Though I do desperately hope to one day see a full-on resurgence of aerial combat games, I’ve never been a die-hard fan of flight sims. I wholeheartedly respect the people who make them and the ensuing audience that appreciates their complexity, but the realism of strict simulation has, more or less across all genres, never been able to pull me in.
Microsoft Flight has been out for about a month now. It’s an attempt to please two decidedly different crowds: those who have put hundreds or even thousands of hours into Flight Simulator X, and everyone else. In practice, however, it ends up being us newcomers that come out ahead.
Microsoft Flight (PC)
Developer: Microsoft Studios
Publisher: Microsoft Studios
Release: February 29, 2012
It’s an interesting time for free-to-play gaming, which Microsoft Flight most certainly belongs to. As the industry is still trying to figure out how best to leverage this model while still providing quality entertainment, we tend to encounter more bad examples than good. In going after an expanded segment of players, it’s clear why Microsoft Studios would want to remove price as a barrier to entry.
As far as production values go, Flight makes a good first impression. The planes, both from an interior and exterior view, have a sharp, clean look to them. The scenery, on the other hand, is something of a disappointment. Considering this is a free-to-play game, I have to keep my expectations in check — but there’s so much potential for Hawaii to be full of life and color without sacrificing realism. As it stands, the environment ends up being largely soulless and one can’t help but long for higher-res textures.
Players can fly using either a joystick, an Xbox 360 controller, or a mouse and keyboard. I’m unable to make use of that first input method, and between the other two, I much preferred the latter. Whereas a gamepad worked adequately but entirely broke the illusion of Microsoft Flight being a simulator, using a mouse was comfortable, intuitive, and made pulling off subtle movements easier.
The tutorials do a good job of teaching you the basics. I also like that introductory missions are catered toward individual planes and test your ability to land through increasingly difficult scenarios. In-game checklists break down the various tasks that need to be performed in order to be a proper pilot; thankfully, these can be fully automated if you so desire. Speaking of which, the crashes in Flight are truly a sight to behold. Thank goodness for the print-screen key.
While challenges that involve flying through hoops or collecting rings in a given amount of time aren’t very interesting, hidden Aerocaches scattered across Hawaii were at least somewhat compelling. You’re given just-specific-enough hints on where these objects are placed on the map and have to go track them down. Finally, airports have their own job boards with missions like sightseeing tours and delivering 667 pounds of chickens. (That second one is the real description. I love the wording of these things.)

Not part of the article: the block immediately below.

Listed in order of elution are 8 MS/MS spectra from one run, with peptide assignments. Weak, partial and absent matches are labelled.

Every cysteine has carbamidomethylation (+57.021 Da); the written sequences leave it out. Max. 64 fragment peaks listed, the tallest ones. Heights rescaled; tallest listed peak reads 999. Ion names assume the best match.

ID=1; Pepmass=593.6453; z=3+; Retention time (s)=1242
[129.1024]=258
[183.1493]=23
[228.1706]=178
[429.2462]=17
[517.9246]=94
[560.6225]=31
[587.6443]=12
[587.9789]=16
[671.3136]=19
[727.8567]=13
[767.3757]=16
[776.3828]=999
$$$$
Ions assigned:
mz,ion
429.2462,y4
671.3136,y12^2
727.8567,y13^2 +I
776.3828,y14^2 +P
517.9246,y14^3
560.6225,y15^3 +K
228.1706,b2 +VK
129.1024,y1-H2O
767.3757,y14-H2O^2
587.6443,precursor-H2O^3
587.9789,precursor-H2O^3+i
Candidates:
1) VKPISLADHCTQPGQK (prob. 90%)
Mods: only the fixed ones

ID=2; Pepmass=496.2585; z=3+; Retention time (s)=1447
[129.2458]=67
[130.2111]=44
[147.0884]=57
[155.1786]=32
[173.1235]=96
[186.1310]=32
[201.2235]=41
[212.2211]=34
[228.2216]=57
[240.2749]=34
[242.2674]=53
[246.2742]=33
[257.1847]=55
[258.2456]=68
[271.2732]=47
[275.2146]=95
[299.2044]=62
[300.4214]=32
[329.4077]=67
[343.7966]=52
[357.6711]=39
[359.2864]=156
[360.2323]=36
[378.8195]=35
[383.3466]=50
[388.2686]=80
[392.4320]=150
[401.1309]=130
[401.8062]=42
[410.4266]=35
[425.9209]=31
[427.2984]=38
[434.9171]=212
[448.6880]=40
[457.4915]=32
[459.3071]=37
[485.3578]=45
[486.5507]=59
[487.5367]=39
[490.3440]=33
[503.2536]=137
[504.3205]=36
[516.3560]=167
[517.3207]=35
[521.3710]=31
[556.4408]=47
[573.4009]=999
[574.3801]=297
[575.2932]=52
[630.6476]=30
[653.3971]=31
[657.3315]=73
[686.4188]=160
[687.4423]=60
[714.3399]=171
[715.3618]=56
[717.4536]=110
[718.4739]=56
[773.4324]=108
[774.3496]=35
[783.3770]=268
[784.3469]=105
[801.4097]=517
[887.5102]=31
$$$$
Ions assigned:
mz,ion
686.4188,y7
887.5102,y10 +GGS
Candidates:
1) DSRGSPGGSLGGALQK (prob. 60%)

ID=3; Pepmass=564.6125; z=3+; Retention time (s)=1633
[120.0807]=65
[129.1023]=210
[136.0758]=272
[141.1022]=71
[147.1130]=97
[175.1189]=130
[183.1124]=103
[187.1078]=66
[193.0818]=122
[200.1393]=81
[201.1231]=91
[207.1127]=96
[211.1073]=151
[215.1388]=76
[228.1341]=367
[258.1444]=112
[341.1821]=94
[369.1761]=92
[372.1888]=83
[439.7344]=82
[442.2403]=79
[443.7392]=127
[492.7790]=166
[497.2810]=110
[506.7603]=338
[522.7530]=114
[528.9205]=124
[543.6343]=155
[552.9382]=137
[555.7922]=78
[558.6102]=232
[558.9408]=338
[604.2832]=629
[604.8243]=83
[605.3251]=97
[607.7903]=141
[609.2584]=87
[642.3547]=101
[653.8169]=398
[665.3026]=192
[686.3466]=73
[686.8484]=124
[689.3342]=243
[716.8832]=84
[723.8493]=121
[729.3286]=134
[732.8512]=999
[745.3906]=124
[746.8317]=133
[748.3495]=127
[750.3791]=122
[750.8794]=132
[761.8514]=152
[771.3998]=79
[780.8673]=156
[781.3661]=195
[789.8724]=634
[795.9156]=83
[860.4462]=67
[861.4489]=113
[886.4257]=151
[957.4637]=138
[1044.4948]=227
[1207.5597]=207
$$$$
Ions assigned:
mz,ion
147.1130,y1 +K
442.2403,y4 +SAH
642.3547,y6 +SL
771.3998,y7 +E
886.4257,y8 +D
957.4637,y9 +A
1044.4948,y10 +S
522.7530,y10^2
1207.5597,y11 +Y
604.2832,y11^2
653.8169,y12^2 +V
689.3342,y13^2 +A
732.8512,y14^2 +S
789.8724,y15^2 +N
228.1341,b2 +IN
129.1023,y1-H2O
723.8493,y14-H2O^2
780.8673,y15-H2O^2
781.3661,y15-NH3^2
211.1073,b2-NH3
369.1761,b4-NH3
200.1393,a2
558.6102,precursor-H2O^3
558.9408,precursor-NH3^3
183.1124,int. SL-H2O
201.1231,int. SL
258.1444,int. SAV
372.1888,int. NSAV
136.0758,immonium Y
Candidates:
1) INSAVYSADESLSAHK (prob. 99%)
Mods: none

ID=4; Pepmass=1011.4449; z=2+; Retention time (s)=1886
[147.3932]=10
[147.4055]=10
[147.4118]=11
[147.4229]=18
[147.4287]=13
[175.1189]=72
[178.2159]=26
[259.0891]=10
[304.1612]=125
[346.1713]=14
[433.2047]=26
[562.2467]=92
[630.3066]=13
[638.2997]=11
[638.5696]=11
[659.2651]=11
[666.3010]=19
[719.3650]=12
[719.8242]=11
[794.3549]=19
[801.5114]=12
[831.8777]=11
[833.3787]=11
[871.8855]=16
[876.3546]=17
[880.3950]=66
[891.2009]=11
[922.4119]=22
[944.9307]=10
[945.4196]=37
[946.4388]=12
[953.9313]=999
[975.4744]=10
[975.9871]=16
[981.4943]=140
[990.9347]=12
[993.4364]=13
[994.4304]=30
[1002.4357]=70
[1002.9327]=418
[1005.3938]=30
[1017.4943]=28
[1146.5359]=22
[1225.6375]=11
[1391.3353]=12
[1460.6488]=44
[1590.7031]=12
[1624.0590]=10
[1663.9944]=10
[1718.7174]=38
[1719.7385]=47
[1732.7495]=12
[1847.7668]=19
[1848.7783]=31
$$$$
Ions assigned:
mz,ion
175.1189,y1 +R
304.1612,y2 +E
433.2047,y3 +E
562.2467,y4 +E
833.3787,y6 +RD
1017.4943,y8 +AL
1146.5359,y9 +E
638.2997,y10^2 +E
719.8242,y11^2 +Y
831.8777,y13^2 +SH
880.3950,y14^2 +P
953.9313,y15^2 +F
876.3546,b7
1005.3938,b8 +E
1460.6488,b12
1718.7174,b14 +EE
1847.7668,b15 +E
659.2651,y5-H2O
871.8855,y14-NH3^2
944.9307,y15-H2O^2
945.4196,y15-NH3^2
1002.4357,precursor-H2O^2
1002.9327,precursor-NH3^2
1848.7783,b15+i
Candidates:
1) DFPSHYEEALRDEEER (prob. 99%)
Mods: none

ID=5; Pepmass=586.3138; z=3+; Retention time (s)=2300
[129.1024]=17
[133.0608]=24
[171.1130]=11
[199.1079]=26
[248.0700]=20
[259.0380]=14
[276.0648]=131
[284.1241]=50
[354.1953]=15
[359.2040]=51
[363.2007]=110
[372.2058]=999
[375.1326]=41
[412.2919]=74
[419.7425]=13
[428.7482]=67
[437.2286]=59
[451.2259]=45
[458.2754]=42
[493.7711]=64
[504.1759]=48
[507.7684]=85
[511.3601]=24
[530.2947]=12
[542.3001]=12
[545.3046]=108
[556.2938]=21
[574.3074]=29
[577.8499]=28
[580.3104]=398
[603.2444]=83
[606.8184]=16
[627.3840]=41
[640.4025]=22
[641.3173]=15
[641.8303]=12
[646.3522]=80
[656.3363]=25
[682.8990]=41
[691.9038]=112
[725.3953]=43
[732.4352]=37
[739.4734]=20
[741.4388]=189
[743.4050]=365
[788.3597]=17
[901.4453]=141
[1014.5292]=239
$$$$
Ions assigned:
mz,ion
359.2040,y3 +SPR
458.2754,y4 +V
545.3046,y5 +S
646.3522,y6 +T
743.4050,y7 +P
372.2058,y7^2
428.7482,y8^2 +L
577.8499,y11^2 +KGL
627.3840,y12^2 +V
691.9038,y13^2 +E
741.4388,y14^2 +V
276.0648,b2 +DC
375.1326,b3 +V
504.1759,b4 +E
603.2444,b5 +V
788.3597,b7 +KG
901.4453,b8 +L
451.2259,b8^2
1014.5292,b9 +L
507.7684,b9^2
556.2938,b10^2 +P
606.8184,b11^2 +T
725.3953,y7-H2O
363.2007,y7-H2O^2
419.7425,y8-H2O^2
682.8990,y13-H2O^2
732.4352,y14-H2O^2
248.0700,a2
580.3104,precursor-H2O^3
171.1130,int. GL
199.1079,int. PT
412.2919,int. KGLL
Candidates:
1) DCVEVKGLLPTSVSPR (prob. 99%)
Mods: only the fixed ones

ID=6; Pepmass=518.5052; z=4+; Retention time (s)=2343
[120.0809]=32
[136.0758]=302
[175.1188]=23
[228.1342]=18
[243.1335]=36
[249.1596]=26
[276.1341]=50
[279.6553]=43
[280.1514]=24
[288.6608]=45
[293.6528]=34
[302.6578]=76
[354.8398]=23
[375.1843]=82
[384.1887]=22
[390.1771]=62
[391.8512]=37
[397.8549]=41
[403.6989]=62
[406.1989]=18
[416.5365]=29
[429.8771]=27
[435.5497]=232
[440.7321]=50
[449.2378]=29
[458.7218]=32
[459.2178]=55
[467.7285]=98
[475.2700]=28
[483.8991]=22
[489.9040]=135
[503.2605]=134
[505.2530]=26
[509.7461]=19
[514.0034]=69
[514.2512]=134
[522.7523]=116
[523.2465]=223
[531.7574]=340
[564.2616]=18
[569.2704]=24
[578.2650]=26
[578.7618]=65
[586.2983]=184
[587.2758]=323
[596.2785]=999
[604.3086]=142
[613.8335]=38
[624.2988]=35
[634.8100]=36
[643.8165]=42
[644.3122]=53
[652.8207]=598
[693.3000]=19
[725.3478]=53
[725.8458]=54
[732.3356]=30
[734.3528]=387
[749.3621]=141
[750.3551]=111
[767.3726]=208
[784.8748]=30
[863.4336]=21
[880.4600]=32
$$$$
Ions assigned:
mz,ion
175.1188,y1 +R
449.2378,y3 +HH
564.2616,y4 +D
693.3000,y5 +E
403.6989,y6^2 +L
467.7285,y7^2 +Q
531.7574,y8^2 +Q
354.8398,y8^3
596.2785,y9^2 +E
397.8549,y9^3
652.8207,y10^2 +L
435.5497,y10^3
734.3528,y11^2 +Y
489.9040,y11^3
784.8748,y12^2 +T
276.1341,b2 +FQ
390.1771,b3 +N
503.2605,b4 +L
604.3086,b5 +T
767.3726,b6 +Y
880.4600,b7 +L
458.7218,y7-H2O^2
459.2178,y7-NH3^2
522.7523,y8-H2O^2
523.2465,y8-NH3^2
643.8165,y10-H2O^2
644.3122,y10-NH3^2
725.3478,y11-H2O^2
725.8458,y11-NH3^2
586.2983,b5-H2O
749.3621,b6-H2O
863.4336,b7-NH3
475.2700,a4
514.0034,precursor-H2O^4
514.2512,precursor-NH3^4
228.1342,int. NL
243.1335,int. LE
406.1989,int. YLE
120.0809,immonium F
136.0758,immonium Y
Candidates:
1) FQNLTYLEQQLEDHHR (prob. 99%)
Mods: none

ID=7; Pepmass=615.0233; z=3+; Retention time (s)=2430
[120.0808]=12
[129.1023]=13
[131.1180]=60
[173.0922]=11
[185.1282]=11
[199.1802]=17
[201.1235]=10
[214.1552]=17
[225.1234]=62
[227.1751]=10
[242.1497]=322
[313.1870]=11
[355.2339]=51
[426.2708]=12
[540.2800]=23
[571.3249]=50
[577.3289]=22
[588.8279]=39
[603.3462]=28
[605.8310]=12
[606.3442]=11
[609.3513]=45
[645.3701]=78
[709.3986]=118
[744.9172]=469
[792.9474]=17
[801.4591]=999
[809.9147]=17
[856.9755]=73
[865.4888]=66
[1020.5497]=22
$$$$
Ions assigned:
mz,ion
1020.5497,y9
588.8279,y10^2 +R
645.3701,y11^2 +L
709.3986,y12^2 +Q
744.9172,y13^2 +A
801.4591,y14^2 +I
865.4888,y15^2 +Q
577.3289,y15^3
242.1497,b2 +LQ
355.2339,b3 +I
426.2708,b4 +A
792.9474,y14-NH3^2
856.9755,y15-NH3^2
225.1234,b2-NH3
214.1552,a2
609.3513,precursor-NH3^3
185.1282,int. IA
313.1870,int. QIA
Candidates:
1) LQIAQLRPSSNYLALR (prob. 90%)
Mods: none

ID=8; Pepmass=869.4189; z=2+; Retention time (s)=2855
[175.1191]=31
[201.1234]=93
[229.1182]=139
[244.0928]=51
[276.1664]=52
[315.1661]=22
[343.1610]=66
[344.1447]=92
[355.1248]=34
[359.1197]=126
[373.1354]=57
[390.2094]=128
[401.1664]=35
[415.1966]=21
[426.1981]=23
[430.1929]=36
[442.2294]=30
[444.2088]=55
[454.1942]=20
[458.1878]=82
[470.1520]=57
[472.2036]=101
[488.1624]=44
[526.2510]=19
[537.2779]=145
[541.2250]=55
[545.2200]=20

In trying to be relevant for two distinct types of players, the game ends up taking the middle of the road. Although I could come in as a novice with relative ease, I didn’t find Flight to be particularly exciting. On the flip side, hardcore sim players likely won’t be attracted by the emphasis placed on accessibility. It’s an odd mix that results in neither party feeling wholly satisfied.
For the purposes of this write-up, I only played the vanilla Flight, which just includes the Big Island of Hawaii. The problem isn’t so much that the game is lacking content, but rather, the optional add-ons are quite expensive. Free-to-play users get two planes — the adorable Icon A5 and the Boeing PT-17 Stearman — while further vehicles range from $6.99 up to $14.99 in the case of the Maule M-7-260C. To gain access to the full chain of Hawaiian islands, you’ll need to cough up $19.99.
Unfortunately, I don’t really think the core game itself is strong enough to justify those prices, even if planes do feel noticeably different. There’s enjoyment to be had, especially for less advanced flyers, but I was able to get everything I wanted out of Microsoft Flight without adding funds to my account. And, in the end, I suppose that’s not such a bad thing. To its credit, the game does serve as a good introduction for beginners. If it is able to spark further interest in the genre, I’m obviously all for that.
Though I can’t speak directly as a flight-sim aficionado, my best guess is that for these players, Flight will serve as a decently fun diversion. After that, they’ll probably want to go put more hours into their tried-and-true sim of choice. Perhaps if Microsoft Studios offers diverse locales and fills out the roster of aircraft, there will be greater pressure to check back in. Right now, there’s not a whole lot of incentive to spend more than an afternoon playing the game.